• Chianti's, 10501 82nd Ave. Chianti's is housed in an attractive space (the recycled shell of the historic former Post Office), and offers cheap and cheerful Italian pasta and meat dishes. Service and ambience are professional enough to impress your boss, but prices are low enough to allow treating your friends to dinner. The patio is very, very pleasant on warm summer evenings.
  • Il Portico, 10012 107th Street. Situated downtown, just a block off Jasper Avenue, this restaurant has first-class food, service, and setting. The wine cellar is extensive, as is the menu, and you may be able to celebrity-spot in this popular room.
  • La Spiga, 10133 125 Street. Upscale Italian in a historic Edmonton residence.
  • Piccolino Bistro, 9112 142nd Street. The personable staff, headed by the owner/operator Lino, complete the comfortable atmosphere of this restaurant. The food is awesome, featuring daily specials including risotto. And the homemade tiramisu is the best to be found anywhere. Reservations on Friday and Saturday are recommended.
  • Sicilian Pasta Kitchen, 2 locations - 805 Saddleback Road and 11239 Jasper Ave. Great atmosphere, generous portions, scrumptious appetizers, and to-die-for desserts. For seafood lovers, try the Linguini Granchio or the Penne Alla Diavola. Make reservations well in advance, especially on the weekend.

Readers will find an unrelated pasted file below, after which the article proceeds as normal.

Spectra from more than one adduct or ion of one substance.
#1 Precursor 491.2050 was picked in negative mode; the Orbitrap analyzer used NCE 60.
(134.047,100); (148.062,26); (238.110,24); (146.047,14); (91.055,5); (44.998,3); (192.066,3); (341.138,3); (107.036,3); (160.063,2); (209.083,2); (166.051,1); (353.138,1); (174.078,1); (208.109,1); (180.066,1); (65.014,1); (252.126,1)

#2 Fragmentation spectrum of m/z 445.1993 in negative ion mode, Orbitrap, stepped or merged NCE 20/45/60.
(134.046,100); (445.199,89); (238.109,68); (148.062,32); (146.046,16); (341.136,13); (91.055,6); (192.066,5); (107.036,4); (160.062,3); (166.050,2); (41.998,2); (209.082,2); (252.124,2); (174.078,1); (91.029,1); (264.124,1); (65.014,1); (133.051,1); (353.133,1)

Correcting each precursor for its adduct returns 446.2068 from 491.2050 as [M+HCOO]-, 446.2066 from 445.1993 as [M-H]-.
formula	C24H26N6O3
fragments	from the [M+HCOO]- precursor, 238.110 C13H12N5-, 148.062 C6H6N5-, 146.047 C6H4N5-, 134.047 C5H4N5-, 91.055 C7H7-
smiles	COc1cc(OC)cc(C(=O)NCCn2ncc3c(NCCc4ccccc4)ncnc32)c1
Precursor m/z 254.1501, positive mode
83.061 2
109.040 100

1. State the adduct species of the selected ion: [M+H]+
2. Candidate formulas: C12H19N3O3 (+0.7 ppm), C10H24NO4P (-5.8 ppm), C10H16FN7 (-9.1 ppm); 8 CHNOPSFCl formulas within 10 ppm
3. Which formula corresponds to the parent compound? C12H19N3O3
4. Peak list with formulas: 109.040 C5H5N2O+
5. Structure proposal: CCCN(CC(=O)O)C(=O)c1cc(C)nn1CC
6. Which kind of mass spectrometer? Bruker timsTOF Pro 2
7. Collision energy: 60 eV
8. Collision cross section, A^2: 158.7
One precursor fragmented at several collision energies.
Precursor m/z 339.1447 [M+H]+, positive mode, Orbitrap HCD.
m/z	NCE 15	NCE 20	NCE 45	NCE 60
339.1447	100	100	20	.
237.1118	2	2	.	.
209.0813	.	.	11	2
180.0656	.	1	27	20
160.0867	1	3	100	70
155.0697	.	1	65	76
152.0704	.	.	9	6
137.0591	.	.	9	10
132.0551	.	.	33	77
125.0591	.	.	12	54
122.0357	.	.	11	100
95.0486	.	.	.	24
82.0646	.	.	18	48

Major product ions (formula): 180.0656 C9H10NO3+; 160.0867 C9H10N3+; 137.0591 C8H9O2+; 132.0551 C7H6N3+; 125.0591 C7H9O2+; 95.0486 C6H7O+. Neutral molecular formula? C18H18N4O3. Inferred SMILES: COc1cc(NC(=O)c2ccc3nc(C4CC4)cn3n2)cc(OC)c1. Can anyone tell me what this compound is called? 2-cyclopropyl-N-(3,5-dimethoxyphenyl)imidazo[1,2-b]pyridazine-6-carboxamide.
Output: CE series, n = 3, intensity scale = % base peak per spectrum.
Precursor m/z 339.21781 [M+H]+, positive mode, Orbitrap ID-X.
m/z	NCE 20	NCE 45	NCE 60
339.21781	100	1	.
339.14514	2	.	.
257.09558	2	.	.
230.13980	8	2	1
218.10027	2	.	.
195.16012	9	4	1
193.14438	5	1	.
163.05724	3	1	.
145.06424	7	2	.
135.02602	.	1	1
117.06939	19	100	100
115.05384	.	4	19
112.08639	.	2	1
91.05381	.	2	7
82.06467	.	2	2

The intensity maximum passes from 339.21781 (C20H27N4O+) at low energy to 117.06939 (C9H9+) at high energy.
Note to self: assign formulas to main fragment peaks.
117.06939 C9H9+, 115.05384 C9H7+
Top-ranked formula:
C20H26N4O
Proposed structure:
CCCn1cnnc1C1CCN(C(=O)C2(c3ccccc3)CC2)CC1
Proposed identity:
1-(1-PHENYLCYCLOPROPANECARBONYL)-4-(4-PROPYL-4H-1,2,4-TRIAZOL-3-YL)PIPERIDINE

• Sorrentino's Bistro-Bar, 3 locations - Sorrentino's Downtown 10162 100 St, Sorrentino's west-end 6867 170 St, and Sorrentino's in little Italy at 10844 95 St., [65]. These local restaurants are an Edmonton tradition. Each of them offers a slightly different variation on comfortable Italian fare. Some are more formal settings than others, but all of the restaurants offer competent cuisine at pretty good prices.
  • Tony’s Pizza Palace, 9605 111 Avenue. Tony's makes an art form of the uncommon (in Edmonton) thin-crust pizza in three huge ovens, serving hot and tasty pizzas to a cheerful dining room and lounge. The pizza is thin, crunchy, and decorated with just the right amount of tasty and authentic toppings - no sodden mess of mozzarella here. Try the appetizer "pretzel" as well - it's a sizeable spiral of pizza dough trimmings topped with anchovies and garlic, and baked into a crisp, sparky treat. The wine list is brief but economical, service friendly, and you can order for take-out if you want to enjoy dinner at home.

Mexican, Latin American

  • Acajutla, 11302 107 Ave. Acajutla is a Salvadorean / Central American eatery with functional decor, good food, and low prices. If you're expecting a variation on Mexican, you may not recognize the menu -- sausages, for example, play a prominent role, and we're not talking chorizo! Nevertheless, the food is good and the prices are suitable for the starving-student crowd.